This article on the legacy of John Howard Yoder originally appeared in Providence‘s Winter 2018 issue of the print edition. To read the original in a PDF format, click here. To receive future issues as soon as they are published, subscribe for only $28 a year.
This journal was founded partly to counter the ongoing pacifist influence of John Howard Yoder (1927-97), the highly influential Mennonite theologian whose 1972 book The Politics of Jesus redefined Christ’s crucifixion as a rejection of all violence and “empire.” Still unfolding revelations about Yoder’s sexual exploitation of students and religious devotees, numbering at least 100 women, are compelling some of his admirers now to question his legacy.
In unpublished responses, Yoder justifies these sexual encounters theologically, citing touching between Jesus and women in His day. He also admits disdaining the “consensus of our respectable culture,” and believes there is greater latitude in sexual standards in the church’s new revolutionary age. Of course, Yoder’s view contravenes historical Christian teaching about the human body and marriage. As a husband and father, his behavior across decades was adulterous, among many other problems, and amid the #MeToo campaign would today be called a gross abuse of his authority as a teacher and pastor. His theological justifications for these encounters are at very least false teaching, if not heretical.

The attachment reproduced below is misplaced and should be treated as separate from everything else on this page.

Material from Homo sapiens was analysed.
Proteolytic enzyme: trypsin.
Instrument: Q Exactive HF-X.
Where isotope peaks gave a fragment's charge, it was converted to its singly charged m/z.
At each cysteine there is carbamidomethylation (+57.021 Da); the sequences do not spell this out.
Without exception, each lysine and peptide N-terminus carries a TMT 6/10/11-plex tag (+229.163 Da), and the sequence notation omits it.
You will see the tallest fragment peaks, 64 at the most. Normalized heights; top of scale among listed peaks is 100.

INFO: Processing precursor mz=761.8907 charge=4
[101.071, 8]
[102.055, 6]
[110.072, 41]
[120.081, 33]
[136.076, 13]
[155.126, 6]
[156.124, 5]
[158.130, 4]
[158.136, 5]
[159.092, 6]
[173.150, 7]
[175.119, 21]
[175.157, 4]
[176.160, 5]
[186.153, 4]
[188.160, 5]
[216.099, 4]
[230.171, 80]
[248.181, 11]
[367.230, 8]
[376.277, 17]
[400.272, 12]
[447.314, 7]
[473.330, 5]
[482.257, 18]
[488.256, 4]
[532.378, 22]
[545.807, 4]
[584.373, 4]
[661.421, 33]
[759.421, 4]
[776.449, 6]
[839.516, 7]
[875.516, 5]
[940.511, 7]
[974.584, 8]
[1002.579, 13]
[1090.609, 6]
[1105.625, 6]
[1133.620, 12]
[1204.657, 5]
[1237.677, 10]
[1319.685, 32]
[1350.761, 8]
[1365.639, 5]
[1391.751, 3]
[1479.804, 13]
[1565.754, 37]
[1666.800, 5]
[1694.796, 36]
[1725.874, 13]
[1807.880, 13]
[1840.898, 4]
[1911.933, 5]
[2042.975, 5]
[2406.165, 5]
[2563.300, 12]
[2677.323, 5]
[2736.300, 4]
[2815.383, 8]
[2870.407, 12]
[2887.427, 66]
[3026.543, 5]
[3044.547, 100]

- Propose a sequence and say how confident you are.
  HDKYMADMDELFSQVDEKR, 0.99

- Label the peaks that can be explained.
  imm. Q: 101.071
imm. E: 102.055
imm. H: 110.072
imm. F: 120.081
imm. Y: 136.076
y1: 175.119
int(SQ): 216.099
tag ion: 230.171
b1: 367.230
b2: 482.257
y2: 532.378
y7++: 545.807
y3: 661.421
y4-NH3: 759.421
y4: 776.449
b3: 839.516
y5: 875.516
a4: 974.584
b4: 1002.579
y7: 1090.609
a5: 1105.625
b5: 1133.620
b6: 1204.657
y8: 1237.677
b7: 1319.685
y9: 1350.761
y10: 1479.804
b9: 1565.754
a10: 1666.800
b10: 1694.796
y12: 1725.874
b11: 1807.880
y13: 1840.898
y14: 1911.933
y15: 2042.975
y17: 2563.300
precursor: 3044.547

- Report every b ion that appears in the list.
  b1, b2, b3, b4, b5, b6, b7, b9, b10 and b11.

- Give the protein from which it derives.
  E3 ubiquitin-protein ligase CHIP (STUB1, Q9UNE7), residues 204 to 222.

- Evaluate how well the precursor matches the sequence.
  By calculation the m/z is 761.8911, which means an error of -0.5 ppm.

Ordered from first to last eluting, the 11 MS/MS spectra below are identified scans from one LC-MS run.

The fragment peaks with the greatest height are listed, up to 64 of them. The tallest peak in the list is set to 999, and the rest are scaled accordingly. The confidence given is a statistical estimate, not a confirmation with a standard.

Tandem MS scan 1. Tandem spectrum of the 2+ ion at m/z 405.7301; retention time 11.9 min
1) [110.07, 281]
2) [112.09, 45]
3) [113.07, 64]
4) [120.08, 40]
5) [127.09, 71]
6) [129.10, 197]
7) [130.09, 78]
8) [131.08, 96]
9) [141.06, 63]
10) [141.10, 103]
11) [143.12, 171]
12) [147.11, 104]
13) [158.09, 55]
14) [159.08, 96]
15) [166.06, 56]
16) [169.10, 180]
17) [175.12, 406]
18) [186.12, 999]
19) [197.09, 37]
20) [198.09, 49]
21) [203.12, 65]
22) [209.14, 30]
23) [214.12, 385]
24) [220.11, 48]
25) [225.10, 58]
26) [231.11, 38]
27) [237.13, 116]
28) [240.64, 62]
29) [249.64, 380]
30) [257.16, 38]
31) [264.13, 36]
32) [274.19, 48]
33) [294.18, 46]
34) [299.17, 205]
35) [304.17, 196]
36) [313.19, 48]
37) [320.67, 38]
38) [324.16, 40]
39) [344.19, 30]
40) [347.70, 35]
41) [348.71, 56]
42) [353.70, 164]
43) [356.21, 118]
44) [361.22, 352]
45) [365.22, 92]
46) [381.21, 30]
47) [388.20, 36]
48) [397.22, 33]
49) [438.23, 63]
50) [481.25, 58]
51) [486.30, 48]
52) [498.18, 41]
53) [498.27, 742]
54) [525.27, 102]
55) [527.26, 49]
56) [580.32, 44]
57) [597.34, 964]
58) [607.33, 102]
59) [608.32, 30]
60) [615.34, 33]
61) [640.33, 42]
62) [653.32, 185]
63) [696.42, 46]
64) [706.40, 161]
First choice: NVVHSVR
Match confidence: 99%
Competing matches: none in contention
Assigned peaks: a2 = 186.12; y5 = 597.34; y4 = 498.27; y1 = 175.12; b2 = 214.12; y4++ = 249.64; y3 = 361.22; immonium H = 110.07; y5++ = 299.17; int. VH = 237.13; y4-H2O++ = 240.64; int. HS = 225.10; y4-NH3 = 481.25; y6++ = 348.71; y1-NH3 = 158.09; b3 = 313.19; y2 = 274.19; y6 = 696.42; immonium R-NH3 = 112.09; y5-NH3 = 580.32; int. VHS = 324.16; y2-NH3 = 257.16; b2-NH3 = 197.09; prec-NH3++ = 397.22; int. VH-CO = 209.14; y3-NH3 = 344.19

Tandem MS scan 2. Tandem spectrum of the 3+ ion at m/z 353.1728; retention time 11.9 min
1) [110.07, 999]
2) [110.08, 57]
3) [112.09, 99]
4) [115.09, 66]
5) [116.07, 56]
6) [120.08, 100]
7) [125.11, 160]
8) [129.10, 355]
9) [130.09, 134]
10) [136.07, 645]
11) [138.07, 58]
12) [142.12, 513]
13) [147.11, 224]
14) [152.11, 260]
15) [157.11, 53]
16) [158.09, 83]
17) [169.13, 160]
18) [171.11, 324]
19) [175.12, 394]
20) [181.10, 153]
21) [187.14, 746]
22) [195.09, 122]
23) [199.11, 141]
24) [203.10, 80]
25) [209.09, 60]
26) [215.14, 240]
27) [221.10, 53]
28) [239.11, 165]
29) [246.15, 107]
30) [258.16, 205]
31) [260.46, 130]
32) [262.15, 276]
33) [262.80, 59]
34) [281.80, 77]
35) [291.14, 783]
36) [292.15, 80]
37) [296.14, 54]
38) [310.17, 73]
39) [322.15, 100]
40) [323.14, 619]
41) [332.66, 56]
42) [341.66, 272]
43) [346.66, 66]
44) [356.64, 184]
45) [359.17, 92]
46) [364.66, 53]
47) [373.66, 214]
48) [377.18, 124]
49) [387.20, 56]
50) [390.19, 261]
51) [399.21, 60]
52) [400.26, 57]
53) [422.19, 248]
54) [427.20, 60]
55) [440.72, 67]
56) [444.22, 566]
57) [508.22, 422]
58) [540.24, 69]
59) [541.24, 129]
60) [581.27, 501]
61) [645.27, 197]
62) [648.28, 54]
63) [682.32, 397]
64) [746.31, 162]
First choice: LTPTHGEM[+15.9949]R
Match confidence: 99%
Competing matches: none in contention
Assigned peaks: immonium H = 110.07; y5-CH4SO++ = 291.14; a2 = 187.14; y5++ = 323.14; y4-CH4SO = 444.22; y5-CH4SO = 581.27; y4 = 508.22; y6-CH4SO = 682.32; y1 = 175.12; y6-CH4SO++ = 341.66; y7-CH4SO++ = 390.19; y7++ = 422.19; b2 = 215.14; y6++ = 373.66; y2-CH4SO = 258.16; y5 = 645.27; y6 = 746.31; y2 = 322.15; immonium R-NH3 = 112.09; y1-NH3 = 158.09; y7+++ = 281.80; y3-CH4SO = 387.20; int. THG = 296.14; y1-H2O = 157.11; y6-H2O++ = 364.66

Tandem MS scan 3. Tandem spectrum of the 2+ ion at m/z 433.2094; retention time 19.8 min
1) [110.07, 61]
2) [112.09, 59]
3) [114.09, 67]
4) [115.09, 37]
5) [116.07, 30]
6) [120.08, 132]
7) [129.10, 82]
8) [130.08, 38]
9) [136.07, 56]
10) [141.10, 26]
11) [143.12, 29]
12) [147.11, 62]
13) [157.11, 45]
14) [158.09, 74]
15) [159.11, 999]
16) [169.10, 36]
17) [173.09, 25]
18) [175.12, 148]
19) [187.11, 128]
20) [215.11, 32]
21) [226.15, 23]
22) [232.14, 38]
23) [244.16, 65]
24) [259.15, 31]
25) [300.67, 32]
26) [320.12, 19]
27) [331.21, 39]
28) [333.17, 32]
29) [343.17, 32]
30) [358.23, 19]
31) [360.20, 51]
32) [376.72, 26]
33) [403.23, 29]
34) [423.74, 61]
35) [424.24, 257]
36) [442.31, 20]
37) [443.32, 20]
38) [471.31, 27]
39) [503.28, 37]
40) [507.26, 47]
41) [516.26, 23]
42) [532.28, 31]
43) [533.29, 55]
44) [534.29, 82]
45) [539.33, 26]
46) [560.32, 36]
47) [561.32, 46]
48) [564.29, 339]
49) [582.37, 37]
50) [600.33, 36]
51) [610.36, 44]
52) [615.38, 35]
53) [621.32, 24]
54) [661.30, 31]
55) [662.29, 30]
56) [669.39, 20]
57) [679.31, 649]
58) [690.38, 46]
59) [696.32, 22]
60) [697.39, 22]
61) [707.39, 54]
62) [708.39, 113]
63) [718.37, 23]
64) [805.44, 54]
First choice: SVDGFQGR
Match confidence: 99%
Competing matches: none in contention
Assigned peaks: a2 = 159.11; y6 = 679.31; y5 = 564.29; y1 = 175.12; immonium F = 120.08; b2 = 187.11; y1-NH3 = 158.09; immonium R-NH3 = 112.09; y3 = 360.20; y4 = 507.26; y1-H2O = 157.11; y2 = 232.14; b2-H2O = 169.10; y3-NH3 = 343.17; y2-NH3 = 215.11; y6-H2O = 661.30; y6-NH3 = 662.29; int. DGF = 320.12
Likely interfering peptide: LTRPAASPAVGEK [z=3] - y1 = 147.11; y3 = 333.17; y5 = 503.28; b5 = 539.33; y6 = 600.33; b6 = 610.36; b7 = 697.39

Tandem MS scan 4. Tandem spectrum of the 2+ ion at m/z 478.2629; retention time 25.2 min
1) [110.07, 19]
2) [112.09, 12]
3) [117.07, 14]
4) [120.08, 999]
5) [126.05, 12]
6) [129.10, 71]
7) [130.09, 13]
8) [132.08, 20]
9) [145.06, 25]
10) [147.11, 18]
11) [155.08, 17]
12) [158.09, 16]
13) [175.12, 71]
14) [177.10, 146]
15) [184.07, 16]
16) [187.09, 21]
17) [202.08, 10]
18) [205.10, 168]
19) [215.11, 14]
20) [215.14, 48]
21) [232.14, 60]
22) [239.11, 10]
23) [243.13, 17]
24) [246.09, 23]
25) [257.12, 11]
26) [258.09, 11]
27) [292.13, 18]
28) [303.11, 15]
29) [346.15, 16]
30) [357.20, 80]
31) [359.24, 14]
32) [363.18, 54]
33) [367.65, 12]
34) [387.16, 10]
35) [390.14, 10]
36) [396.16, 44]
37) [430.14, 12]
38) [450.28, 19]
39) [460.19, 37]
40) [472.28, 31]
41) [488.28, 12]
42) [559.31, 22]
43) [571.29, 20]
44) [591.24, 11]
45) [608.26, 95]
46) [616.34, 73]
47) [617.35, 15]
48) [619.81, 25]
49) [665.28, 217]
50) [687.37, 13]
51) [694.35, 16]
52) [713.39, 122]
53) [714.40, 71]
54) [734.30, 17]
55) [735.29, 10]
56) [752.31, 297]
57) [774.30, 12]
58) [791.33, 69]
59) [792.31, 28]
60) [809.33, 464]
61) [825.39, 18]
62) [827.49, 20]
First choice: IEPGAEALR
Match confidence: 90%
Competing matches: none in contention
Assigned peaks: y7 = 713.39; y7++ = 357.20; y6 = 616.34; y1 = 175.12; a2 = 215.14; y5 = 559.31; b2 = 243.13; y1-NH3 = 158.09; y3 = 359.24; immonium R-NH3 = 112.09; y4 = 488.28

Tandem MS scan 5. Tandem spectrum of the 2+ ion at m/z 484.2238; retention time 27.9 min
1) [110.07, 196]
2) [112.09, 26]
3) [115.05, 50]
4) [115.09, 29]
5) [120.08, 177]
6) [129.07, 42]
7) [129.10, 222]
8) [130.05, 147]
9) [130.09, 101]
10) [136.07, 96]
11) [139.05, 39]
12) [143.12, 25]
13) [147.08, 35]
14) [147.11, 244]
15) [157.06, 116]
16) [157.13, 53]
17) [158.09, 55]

Reinterpreting the crucifixion as primarily a rejection of violence—rather than atonement for sin, which Yoder calls “hocus-pocus”—is in my view decidedly heretical. Traditional Anabaptist thought, whose understanding of the cross is orthodox, requires pacifism of individuals and communities called to nonviolence, but the theology does not dispute the state’s vocation for violence through its police and military functions. Yoder, who studied under Karl Barth after World War II and observed Europe’s postwar destruction, universalizes the Mennonite message to pacifism for all Christians, societies, and even governments.
Any cursory glance at today’s Christian blogosphere and social media will quickly evince Yoder’s pervasive impact. Fidelity to Jesus entails abjuring all coercive force and political power. Dissenters from this perspective are compromised Constantinians who serve empire over God. Followers of Yoder’s perspective typically are not consistent. They usually demand the state provide for the poor, protect the environment, enforce non-discrimination, and make other pledges. But they refuse to acknowledge their agenda definitionally requires coercion. Their expectation that government should renounce all lethal force is utopian and ultimately renders their viewpoint politically irrelevant.